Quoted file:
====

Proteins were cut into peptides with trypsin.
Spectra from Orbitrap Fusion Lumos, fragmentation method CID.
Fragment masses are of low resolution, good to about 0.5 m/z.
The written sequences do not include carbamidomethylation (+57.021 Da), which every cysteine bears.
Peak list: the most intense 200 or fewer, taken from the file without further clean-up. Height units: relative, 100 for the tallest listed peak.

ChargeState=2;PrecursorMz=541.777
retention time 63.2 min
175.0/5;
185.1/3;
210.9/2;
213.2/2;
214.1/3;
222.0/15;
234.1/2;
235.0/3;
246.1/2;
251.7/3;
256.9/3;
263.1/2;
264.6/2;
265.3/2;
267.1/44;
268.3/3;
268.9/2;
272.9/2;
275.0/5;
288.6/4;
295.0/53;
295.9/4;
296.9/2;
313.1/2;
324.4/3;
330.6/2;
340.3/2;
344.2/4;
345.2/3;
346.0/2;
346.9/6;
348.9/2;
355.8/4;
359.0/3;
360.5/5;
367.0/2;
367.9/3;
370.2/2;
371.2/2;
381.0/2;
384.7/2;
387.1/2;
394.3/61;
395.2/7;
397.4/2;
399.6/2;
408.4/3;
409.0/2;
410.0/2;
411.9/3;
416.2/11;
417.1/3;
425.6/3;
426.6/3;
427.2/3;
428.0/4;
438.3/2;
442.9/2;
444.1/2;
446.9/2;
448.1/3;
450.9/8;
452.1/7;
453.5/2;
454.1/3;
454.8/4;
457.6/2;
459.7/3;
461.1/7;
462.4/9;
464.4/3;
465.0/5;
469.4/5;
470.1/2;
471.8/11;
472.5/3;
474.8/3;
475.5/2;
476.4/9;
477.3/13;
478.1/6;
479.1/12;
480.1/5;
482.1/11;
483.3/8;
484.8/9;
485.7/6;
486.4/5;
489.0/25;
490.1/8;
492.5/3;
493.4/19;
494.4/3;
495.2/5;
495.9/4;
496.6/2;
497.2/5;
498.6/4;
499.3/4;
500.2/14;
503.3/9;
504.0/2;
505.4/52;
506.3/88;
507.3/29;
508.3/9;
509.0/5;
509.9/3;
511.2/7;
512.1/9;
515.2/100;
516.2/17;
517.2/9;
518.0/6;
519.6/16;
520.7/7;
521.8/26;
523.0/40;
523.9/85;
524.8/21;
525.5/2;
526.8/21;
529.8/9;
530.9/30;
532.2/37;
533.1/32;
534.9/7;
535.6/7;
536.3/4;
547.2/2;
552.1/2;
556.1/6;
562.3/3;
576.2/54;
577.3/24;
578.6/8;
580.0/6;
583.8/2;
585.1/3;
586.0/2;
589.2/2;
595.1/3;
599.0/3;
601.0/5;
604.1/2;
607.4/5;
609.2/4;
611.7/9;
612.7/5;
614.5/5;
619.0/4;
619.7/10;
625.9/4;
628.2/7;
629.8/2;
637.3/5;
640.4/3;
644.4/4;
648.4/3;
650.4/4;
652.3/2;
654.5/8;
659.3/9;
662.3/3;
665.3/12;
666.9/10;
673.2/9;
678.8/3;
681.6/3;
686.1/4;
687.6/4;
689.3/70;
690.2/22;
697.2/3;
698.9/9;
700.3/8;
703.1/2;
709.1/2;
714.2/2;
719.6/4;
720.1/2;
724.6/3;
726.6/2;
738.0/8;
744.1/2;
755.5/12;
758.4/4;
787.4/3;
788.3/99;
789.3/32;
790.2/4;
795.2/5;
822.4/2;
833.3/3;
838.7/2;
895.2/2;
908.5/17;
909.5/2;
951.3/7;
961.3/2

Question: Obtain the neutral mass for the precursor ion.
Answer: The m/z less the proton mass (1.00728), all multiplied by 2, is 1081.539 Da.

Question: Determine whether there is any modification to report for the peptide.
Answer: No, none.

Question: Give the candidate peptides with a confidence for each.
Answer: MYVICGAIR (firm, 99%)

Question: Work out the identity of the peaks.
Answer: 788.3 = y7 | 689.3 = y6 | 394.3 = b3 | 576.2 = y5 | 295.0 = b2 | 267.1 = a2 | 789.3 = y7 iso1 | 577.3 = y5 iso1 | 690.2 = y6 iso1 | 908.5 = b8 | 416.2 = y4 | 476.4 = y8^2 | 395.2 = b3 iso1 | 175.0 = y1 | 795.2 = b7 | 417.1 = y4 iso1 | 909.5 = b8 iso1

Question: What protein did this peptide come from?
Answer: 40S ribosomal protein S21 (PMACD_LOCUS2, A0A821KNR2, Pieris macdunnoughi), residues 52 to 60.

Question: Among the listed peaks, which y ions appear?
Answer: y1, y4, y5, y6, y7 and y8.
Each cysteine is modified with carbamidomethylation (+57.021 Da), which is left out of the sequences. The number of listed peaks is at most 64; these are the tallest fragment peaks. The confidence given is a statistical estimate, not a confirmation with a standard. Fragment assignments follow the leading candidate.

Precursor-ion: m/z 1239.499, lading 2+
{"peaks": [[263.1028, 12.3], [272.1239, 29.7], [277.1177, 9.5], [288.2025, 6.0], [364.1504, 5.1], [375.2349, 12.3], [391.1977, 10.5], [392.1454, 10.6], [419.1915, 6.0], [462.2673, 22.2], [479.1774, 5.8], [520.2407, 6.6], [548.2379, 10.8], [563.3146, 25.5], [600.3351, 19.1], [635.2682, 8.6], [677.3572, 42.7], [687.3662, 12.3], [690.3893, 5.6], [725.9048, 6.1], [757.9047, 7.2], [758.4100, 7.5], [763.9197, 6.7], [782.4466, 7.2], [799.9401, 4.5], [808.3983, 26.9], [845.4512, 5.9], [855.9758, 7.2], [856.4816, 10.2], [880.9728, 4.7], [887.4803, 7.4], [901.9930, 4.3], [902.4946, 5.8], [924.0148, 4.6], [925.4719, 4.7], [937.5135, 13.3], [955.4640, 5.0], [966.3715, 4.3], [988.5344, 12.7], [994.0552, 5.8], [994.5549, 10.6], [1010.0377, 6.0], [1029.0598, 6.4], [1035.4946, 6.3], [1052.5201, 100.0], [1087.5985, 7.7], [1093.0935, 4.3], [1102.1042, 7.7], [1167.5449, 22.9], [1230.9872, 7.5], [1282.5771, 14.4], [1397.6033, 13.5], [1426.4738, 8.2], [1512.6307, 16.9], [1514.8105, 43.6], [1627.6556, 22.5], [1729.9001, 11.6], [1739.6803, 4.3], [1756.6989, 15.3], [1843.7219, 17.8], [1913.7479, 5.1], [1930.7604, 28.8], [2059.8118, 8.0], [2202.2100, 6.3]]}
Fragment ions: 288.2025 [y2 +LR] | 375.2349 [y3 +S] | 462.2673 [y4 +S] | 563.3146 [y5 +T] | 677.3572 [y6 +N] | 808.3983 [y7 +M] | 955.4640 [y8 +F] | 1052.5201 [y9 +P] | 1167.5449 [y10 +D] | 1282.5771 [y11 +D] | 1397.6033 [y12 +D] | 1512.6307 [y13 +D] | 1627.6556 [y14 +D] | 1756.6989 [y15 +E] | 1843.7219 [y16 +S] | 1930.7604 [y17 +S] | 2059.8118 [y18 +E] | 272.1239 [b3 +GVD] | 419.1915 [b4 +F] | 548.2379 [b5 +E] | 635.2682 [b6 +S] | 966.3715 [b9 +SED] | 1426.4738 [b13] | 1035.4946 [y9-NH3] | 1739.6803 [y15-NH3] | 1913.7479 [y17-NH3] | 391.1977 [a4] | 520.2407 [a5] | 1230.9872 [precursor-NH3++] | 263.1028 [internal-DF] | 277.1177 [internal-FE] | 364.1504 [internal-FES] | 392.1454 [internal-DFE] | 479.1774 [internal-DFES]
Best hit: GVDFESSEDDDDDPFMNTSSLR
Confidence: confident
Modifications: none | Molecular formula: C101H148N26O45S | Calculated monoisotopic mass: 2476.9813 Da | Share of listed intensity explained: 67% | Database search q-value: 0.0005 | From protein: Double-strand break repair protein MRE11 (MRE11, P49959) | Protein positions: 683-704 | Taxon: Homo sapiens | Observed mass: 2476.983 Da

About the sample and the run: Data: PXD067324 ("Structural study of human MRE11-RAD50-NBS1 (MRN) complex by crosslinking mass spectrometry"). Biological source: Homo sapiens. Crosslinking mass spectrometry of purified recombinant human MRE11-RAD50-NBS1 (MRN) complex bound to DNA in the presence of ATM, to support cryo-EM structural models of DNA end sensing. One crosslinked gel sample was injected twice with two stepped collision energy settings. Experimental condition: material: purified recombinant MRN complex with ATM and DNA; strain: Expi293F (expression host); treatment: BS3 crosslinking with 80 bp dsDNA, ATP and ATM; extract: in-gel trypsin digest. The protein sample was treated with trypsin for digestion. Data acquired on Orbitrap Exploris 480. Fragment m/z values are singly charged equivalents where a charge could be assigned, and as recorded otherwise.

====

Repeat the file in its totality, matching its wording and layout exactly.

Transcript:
Proteins were cut into peptides with trypsin.
Spectra from Orbitrap Fusion Lumos, fragmentation method CID.
Fragment masses are of low resolution, good to about 0.5 m/z.
The written sequences do not include carbamidomethylation (+57.021 Da), which every cysteine bears.
Peak list: the most intense 200 or fewer, taken from the file without further clean-up. Height units: relative, 100 for the tallest listed peak.

ChargeState=2;PrecursorMz=541.777
retention time 63.2 min
175.0/5;
185.1/3;
210.9/2;
213.2/2;
214.1/3;
222.0/15;
234.1/2;
235.0/3;
246.1/2;
251.7/3;
256.9/3;
263.1/2;
264.6/2;
265.3/2;
267.1/44;
268.3/3;
268.9/2;
272.9/2;
275.0/5;
288.6/4;
295.0/53;
295.9/4;
296.9/2;
313.1/2;
324.4/3;
330.6/2;
340.3/2;
344.2/4;
345.2/3;
346.0/2;
346.9/6;
348.9/2;
355.8/4;
359.0/3;
360.5/5;
367.0/2;
367.9/3;
370.2/2;
371.2/2;
381.0/2;
384.7/2;
387.1/2;
394.3/61;
395.2/7;
397.4/2;
399.6/2;
408.4/3;
409.0/2;
410.0/2;
411.9/3;
416.2/11;
417.1/3;
425.6/3;
426.6/3;
427.2/3;
428.0/4;
438.3/2;
442.9/2;
444.1/2;
446.9/2;
448.1/3;
450.9/8;
452.1/7;
453.5/2;
454.1/3;
454.8/4;
457.6/2;
459.7/3;
461.1/7;
462.4/9;
464.4/3;
465.0/5;
469.4/5;
470.1/2;
471.8/11;
472.5/3;
474.8/3;
475.5/2;
476.4/9;
477.3/13;
478.1/6;
479.1/12;
480.1/5;
482.1/11;
483.3/8;
484.8/9;
485.7/6;
486.4/5;
489.0/25;
490.1/8;
492.5/3;
493.4/19;
494.4/3;
495.2/5;
495.9/4;
496.6/2;
497.2/5;
498.6/4;
499.3/4;
500.2/14;
503.3/9;
504.0/2;
505.4/52;
506.3/88;
507.3/29;
508.3/9;
509.0/5;
509.9/3;
511.2/7;
512.1/9;
515.2/100;
516.2/17;
517.2/9;
518.0/6;
519.6/16;
520.7/7;
521.8/26;
523.0/40;
523.9/85;
524.8/21;
525.5/2;
526.8/21;
529.8/9;
530.9/30;
532.2/37;
533.1/32;
534.9/7;
535.6/7;
536.3/4;
547.2/2;
552.1/2;
556.1/6;
562.3/3;
576.2/54;
577.3/24;
578.6/8;
580.0/6;
583.8/2;
585.1/3;
586.0/2;
589.2/2;
595.1/3;
599.0/3;
601.0/5;
604.1/2;
607.4/5;
609.2/4;
611.7/9;
612.7/5;
614.5/5;
619.0/4;
619.7/10;
625.9/4;
628.2/7;
629.8/2;
637.3/5;
640.4/3;
644.4/4;
648.4/3;
650.4/4;
652.3/2;
654.5/8;
659.3/9;
662.3/3;
665.3/12;
666.9/10;
673.2/9;
678.8/3;
681.6/3;
686.1/4;
687.6/4;
689.3/70;
690.2/22;
697.2/3;
698.9/9;
700.3/8;
703.1/2;
709.1/2;
714.2/2;
719.6/4;
720.1/2;
724.6/3;
726.6/2;
738.0/8;
744.1/2;
755.5/12;
758.4/4;
787.4/3;
788.3/99;
789.3/32;
790.2/4;
795.2/5;
822.4/2;
833.3/3;
838.7/2;
895.2/2;
908.5/17;
909.5/2;
951.3/7;
961.3/2

Question: Obtain the neutral mass for the precursor ion.
Answer: The m/z less the proton mass (1.00728), all multiplied by 2, is 1081.539 Da.

Question: Determine whether there is any modification to report for the peptide.
Answer: No, none.

Question: Give the candidate peptides with a confidence for each.
Answer: MYVICGAIR (firm, 99%)

Question: Work out the identity of the peaks.
Answer: 788.3 = y7 | 689.3 = y6 | 394.3 = b3 | 576.2 = y5 | 295.0 = b2 | 267.1 = a2 | 789.3 = y7 iso1 | 577.3 = y5 iso1 | 690.2 = y6 iso1 | 908.5 = b8 | 416.2 = y4 | 476.4 = y8^2 | 395.2 = b3 iso1 | 175.0 = y1 | 795.2 = b7 | 417.1 = y4 iso1 | 909.5 = b8 iso1

Question: What protein did this peptide come from?
Answer: 40S ribosomal protein S21 (PMACD_LOCUS2, A0A821KNR2, Pieris macdunnoughi), residues 52 to 60.

Question: Among the listed peaks, which y ions appear?
Answer: y1, y4, y5, y6, y7 and y8.
Each cysteine is modified with carbamidomethylation (+57.021 Da), which is left out of the sequences. The number of listed peaks is at most 64; these are the tallest fragment peaks. The confidence given is a statistical estimate, not a confirmation with a standard. Fragment assignments follow the leading candidate.

Precursor-ion: m/z 1239.499, lading 2+
{"peaks": [[263.1028, 12.3], [272.1239, 29.7], [277.1177, 9.5], [288.2025, 6.0], [364.1504, 5.1], [375.2349, 12.3], [391.1977, 10.5], [392.1454, 10.6], [419.1915, 6.0], [462.2673, 22.2], [479.1774, 5.8], [520.2407, 6.6], [548.2379, 10.8], [563.3146, 25.5], [600.3351, 19.1], [635.2682, 8.6], [677.3572, 42.7], [687.3662, 12.3], [690.3893, 5.6], [725.9048, 6.1], [757.9047, 7.2], [758.4100, 7.5], [763.9197, 6.7], [782.4466, 7.2], [799.9401, 4.5], [808.3983, 26.9], [845.4512, 5.9], [855.9758, 7.2], [856.4816, 10.2], [880.9728, 4.7], [887.4803, 7.4], [901.9930, 4.3], [902.4946, 5.8], [924.0148, 4.6], [925.4719, 4.7], [937.5135, 13.3], [955.4640, 5.0], [966.3715, 4.3], [988.5344, 12.7], [994.0552, 5.8], [994.5549, 10.6], [1010.0377, 6.0], [1029.0598, 6.4], [1035.4946, 6.3], [1052.5201, 100.0], [1087.5985, 7.7], [1093.0935, 4.3], [1102.1042, 7.7], [1167.5449, 22.9], [1230.9872, 7.5], [1282.5771, 14.4], [1397.6033, 13.5], [1426.4738, 8.2], [1512.6307, 16.9], [1514.8105, 43.6], [1627.6556, 22.5], [1729.9001, 11.6], [1739.6803, 4.3], [1756.6989, 15.3], [1843.7219, 17.8], [1913.7479, 5.1], [1930.7604, 28.8], [2059.8118, 8.0], [2202.2100, 6.3]]}
Fragment ions: 288.2025 [y2 +LR] | 375.2349 [y3 +S] | 462.2673 [y4 +S] | 563.3146 [y5 +T] | 677.3572 [y6 +N] | 808.3983 [y7 +M] | 955.4640 [y8 +F] | 1052.5201 [y9 +P] | 1167.5449 [y10 +D] | 1282.5771 [y11 +D] | 1397.6033 [y12 +D] | 1512.6307 [y13 +D] | 1627.6556 [y14 +D] | 1756.6989 [y15 +E] | 1843.7219 [y16 +S] | 1930.7604 [y17 +S] | 2059.8118 [y18 +E] | 272.1239 [b3 +GVD] | 419.1915 [b4 +F] | 548.2379 [b5 +E] | 635.2682 [b6 +S] | 966.3715 [b9 +SED] | 1426.4738 [b13] | 1035.4946 [y9-NH3] | 1739.6803 [y15-NH3] | 1913.7479 [y17-NH3] | 391.1977 [a4] | 520.2407 [a5] | 1230.9872 [precursor-NH3++] | 263.1028 [internal-DF] | 277.1177 [internal-FE] | 364.1504 [internal-FES] | 392.1454 [internal-DFE] | 479.1774 [internal-DFES]
Best hit: GVDFESSEDDDDDPFMNTSSLR
Confidence: confident
Modifications: none | Molecular formula: C101H148N26O45S | Calculated monoisotopic mass: 2476.9813 Da | Share of listed intensity explained: 67% | Database search q-value: 0.0005 | From protein: Double-strand break repair protein MRE11 (MRE11, P49959) | Protein positions: 683-704 | Taxon: Homo sapiens | Observed mass: 2476.983 Da

About the sample and the run: Data: PXD067324 ("Structural study of human MRE11-RAD50-NBS1 (MRN) complex by crosslinking mass spectrometry"). Biological source: Homo sapiens. Crosslinking mass spectrometry of purified recombinant human MRE11-RAD50-NBS1 (MRN) complex bound to DNA in the presence of ATM, to support cryo-EM structural models of DNA end sensing. One crosslinked gel sample was injected twice with two stepped collision energy settings. Experimental condition: material: purified recombinant MRN complex with ATM and DNA; strain: Expi293F (expression host); treatment: BS3 crosslinking with 80 bp dsDNA, ATP and ATM; extract: in-gel trypsin digest. The protein sample was treated with trypsin for digestion. Data acquired on Orbitrap Exploris 480. Fragment m/z values are singly charged equivalents where a charge could be assigned, and as recorded otherwise.